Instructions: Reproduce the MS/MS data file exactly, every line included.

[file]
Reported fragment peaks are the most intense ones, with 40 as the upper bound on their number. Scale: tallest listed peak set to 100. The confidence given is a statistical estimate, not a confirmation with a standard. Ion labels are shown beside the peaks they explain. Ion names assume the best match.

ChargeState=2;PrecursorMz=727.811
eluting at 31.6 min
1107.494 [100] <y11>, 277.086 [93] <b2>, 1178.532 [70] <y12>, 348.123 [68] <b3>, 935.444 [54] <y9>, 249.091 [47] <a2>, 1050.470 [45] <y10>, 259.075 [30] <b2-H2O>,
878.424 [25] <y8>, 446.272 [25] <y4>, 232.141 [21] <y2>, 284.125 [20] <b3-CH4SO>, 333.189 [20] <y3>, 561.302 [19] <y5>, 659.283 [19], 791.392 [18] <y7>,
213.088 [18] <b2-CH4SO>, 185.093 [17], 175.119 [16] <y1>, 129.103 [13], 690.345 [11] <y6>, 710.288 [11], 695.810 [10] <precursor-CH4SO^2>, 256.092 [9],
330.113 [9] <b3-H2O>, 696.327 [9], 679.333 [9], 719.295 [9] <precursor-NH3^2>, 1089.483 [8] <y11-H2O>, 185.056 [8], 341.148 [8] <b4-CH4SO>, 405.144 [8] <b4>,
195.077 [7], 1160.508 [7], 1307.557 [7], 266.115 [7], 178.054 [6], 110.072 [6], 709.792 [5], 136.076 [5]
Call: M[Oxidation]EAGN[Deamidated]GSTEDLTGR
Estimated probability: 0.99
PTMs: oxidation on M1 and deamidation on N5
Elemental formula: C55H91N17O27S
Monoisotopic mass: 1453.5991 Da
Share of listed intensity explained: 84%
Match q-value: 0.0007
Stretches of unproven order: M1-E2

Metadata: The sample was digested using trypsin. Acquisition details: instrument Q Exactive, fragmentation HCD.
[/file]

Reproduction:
Reported fragment peaks are the most intense ones, with 40 as the upper bound on their number. Scale: tallest listed peak set to 100. The confidence given is a statistical estimate, not a confirmation with a standard. Ion labels are shown beside the peaks they explain. Ion names assume the best match.

ChargeState=2;PrecursorMz=727.811
eluting at 31.6 min
1107.494 [100] <y11>, 277.086 [93] <b2>, 1178.532 [70] <y12>, 348.123 [68] <b3>, 935.444 [54] <y9>, 249.091 [47] <a2>, 1050.470 [45] <y10>, 259.075 [30] <b2-H2O>,
878.424 [25] <y8>, 446.272 [25] <y4>, 232.141 [21] <y2>, 284.125 [20] <b3-CH4SO>, 333.189 [20] <y3>, 561.302 [19] <y5>, 659.283 [19], 791.392 [18] <y7>,
213.088 [18] <b2-CH4SO>, 185.093 [17], 175.119 [16] <y1>, 129.103 [13], 690.345 [11] <y6>, 710.288 [11], 695.810 [10] <precursor-CH4SO^2>, 256.092 [9],
330.113 [9] <b3-H2O>, 696.327 [9], 679.333 [9], 719.295 [9] <precursor-NH3^2>, 1089.483 [8] <y11-H2O>, 185.056 [8], 341.148 [8] <b4-CH4SO>, 405.144 [8] <b4>,
195.077 [7], 1160.508 [7], 1307.557 [7], 266.115 [7], 178.054 [6], 110.072 [6], 709.792 [5], 136.076 [5]
Call: M[Oxidation]EAGN[Deamidated]GSTEDLTGR
Estimated probability: 0.99
PTMs: oxidation on M1 and deamidation on N5
Elemental formula: C55H91N17O27S
Monoisotopic mass: 1453.5991 Da
Share of listed intensity explained: 84%
Match q-value: 0.0007
Stretches of unproven order: M1-E2

Metadata: The sample was digested using trypsin. Acquisition details: instrument Q Exactive, fragmentation HCD.